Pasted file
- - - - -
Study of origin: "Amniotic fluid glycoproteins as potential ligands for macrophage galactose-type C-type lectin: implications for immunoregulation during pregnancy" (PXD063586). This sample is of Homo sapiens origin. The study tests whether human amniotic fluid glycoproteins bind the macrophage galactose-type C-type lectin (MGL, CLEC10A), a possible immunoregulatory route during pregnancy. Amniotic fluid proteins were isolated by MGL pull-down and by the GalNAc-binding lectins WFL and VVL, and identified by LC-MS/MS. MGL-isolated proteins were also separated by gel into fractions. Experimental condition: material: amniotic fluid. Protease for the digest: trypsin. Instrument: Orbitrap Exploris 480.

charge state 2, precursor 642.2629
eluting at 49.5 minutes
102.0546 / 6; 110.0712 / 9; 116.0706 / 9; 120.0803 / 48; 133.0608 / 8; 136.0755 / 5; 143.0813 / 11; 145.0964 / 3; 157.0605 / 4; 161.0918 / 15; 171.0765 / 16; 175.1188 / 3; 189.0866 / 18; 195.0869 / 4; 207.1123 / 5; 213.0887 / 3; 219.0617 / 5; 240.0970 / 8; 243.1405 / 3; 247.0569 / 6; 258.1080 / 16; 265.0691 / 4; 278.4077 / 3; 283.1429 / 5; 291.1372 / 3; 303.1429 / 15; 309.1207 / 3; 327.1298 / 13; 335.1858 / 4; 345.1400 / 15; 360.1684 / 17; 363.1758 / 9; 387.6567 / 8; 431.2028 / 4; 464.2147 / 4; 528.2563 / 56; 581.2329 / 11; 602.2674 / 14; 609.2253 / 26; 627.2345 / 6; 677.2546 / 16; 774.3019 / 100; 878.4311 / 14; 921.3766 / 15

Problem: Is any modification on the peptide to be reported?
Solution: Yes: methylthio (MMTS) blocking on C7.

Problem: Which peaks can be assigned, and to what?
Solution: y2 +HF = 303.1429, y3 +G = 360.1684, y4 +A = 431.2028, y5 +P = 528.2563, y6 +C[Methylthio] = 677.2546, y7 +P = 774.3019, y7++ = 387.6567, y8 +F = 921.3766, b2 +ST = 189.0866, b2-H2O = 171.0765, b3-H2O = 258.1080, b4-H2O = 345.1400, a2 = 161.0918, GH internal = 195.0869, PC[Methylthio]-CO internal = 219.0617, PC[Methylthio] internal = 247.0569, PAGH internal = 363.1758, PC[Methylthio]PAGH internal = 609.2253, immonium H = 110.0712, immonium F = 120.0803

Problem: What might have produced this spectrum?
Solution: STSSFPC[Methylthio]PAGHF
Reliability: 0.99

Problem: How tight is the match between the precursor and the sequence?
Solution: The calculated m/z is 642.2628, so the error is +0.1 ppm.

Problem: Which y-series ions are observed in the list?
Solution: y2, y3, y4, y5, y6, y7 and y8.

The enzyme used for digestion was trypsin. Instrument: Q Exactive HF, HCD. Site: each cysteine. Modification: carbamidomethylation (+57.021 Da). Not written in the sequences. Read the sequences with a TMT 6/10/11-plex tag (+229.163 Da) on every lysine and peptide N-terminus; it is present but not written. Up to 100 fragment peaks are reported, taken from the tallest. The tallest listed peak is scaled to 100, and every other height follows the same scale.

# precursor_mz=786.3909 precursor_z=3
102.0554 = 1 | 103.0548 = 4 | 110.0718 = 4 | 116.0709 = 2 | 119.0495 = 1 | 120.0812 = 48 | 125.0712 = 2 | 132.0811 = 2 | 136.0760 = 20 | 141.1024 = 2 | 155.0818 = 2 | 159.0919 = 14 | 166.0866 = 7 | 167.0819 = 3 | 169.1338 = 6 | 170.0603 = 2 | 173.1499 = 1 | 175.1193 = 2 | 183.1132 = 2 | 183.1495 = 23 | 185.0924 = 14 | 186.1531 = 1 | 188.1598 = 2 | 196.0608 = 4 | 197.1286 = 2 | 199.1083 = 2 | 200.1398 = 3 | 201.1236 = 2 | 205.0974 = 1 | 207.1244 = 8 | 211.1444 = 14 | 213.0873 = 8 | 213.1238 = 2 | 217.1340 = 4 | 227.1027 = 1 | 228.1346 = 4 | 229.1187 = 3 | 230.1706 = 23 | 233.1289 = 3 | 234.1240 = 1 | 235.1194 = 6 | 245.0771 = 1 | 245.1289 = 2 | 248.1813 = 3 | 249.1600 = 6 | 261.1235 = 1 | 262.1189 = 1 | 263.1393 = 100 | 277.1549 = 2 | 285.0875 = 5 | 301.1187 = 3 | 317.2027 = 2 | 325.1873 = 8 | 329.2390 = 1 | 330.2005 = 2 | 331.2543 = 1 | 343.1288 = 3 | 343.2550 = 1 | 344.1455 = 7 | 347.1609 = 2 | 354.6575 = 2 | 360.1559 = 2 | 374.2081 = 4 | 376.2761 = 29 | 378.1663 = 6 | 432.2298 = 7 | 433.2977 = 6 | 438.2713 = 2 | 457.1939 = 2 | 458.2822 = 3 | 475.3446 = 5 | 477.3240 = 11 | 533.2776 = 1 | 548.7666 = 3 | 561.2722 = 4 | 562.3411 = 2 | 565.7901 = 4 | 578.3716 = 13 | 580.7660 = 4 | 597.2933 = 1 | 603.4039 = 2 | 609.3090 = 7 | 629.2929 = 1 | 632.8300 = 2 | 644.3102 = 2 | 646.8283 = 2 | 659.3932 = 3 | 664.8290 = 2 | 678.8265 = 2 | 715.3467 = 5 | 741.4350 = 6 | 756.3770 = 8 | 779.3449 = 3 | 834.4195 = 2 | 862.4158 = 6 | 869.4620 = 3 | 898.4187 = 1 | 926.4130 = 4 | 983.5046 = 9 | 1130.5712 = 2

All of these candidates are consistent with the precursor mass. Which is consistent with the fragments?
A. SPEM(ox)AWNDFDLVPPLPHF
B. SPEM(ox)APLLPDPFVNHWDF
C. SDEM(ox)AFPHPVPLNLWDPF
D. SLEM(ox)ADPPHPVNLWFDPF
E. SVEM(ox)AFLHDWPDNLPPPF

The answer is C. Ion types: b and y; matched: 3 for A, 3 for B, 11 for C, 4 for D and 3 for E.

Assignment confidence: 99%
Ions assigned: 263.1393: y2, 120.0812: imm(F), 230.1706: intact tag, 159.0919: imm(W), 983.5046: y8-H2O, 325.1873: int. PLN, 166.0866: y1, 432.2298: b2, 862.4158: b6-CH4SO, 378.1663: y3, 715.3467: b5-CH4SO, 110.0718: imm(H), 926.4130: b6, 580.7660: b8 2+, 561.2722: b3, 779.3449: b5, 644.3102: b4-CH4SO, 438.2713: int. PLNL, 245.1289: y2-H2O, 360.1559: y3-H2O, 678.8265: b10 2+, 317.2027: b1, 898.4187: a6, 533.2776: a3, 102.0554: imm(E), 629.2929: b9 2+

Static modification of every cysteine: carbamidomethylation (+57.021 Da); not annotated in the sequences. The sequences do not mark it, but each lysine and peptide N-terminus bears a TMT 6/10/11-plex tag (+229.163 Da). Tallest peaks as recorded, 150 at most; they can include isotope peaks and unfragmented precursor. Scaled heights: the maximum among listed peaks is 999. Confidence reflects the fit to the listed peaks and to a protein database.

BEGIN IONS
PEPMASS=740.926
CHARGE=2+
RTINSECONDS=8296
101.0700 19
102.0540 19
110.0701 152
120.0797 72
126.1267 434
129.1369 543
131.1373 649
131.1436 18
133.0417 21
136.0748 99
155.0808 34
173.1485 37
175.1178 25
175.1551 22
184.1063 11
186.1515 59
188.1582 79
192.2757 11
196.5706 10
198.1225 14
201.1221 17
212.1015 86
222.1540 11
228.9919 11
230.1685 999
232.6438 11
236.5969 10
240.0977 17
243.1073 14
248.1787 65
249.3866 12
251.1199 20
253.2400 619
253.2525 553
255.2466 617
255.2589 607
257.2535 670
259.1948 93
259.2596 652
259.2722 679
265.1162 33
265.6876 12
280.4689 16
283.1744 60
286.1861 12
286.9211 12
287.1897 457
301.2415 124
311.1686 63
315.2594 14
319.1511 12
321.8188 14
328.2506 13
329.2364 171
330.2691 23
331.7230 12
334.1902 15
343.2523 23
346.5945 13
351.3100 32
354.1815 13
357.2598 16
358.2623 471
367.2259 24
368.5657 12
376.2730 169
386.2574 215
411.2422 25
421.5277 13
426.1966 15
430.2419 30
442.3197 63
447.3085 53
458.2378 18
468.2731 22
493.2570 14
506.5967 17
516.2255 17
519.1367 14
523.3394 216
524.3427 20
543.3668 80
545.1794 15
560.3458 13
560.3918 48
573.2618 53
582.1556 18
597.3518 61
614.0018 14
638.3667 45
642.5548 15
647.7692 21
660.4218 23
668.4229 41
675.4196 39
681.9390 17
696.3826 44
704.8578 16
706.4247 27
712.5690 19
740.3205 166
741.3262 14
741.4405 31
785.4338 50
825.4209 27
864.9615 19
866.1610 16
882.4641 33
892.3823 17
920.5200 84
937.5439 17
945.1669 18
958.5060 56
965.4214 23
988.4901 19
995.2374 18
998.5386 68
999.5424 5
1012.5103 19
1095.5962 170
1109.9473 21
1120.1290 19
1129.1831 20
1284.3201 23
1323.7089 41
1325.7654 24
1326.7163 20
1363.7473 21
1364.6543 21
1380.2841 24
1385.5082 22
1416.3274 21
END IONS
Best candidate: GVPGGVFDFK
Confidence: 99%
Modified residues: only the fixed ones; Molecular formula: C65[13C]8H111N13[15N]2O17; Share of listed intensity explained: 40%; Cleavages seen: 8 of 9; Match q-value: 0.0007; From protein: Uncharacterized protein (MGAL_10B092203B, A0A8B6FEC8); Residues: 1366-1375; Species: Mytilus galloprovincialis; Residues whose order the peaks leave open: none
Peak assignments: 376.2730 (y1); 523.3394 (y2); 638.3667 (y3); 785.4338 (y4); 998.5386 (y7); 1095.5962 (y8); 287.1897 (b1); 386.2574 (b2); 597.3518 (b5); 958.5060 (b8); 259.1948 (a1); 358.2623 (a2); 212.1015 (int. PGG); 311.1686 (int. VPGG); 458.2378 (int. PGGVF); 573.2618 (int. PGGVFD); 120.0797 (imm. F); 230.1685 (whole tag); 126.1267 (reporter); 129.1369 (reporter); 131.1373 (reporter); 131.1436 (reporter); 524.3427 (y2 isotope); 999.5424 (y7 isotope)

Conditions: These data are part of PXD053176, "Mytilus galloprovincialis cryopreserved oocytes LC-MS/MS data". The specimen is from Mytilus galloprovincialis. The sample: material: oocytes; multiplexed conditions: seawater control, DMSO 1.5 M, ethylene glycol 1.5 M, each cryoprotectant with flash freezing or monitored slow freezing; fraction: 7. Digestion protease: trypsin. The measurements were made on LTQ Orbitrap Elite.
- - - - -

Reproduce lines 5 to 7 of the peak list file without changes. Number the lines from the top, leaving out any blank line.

Problem: Is any modification on the peptide to be reported?
Solution: Yes: methylthio (MMTS) blocking on C7.

Problem: Which peaks can be assigned, and to what?